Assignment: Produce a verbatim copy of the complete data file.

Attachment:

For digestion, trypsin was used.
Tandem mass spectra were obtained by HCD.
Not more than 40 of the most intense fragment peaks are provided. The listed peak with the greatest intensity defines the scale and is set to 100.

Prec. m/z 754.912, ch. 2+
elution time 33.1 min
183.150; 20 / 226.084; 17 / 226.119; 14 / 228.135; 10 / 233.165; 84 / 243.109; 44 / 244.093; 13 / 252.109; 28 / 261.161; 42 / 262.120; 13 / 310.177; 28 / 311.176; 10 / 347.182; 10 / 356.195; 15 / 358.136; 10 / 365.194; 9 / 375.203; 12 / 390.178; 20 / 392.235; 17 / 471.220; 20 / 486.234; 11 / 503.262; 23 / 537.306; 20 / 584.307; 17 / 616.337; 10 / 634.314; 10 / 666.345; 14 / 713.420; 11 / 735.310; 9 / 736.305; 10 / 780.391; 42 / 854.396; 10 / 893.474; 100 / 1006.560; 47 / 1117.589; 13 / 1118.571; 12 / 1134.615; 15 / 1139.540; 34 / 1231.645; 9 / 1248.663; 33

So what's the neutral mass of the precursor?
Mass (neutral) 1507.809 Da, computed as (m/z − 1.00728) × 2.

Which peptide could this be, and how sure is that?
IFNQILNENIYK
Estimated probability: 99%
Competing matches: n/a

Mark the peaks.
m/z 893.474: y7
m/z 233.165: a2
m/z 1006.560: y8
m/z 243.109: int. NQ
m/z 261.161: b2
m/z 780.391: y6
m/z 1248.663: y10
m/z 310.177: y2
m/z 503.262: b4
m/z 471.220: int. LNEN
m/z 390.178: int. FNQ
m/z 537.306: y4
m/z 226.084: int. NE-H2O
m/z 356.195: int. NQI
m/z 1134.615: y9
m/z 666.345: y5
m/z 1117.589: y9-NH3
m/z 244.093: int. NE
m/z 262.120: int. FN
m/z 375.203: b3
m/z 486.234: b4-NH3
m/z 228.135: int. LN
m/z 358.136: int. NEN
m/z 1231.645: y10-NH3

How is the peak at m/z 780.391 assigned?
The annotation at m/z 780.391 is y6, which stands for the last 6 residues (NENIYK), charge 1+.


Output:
For digestion, trypsin was used.
Tandem mass spectra were obtained by HCD.
Not more than 40 of the most intense fragment peaks are provided. The listed peak with the greatest intensity defines the scale and is set to 100.

Prec. m/z 754.912, ch. 2+
elution time 33.1 min
183.150; 20 / 226.084; 17 / 226.119; 14 / 228.135; 10 / 233.165; 84 / 243.109; 44 / 244.093; 13 / 252.109; 28 / 261.161; 42 / 262.120; 13 / 310.177; 28 / 311.176; 10 / 347.182; 10 / 356.195; 15 / 358.136; 10 / 365.194; 9 / 375.203; 12 / 390.178; 20 / 392.235; 17 / 471.220; 20 / 486.234; 11 / 503.262; 23 / 537.306; 20 / 584.307; 17 / 616.337; 10 / 634.314; 10 / 666.345; 14 / 713.420; 11 / 735.310; 9 / 736.305; 10 / 780.391; 42 / 854.396; 10 / 893.474; 100 / 1006.560; 47 / 1117.589; 13 / 1118.571; 12 / 1134.615; 15 / 1139.540; 34 / 1231.645; 9 / 1248.663; 33

So what's the neutral mass of the precursor?
Mass (neutral) 1507.809 Da, computed as (m/z − 1.00728) × 2.

Which peptide could this be, and how sure is that?
IFNQILNENIYK
Estimated probability: 99%
Competing matches: n/a

Mark the peaks.
m/z 893.474: y7
m/z 233.165: a2
m/z 1006.560: y8
m/z 243.109: int. NQ
m/z 261.161: b2
m/z 780.391: y6
m/z 1248.663: y10
m/z 310.177: y2
m/z 503.262: b4
m/z 471.220: int. LNEN
m/z 390.178: int. FNQ
m/z 537.306: y4
m/z 226.084: int. NE-H2O
m/z 356.195: int. NQI
m/z 1134.615: y9
m/z 666.345: y5
m/z 1117.589: y9-NH3
m/z 244.093: int. NE
m/z 262.120: int. FN
m/z 375.203: b3
m/z 486.234: b4-NH3
m/z 228.135: int. LN
m/z 358.136: int. NEN
m/z 1231.645: y10-NH3

How is the peak at m/z 780.391 assigned?
The annotation at m/z 780.391 is y6, which stands for the last 6 residues (NENIYK), charge 1+.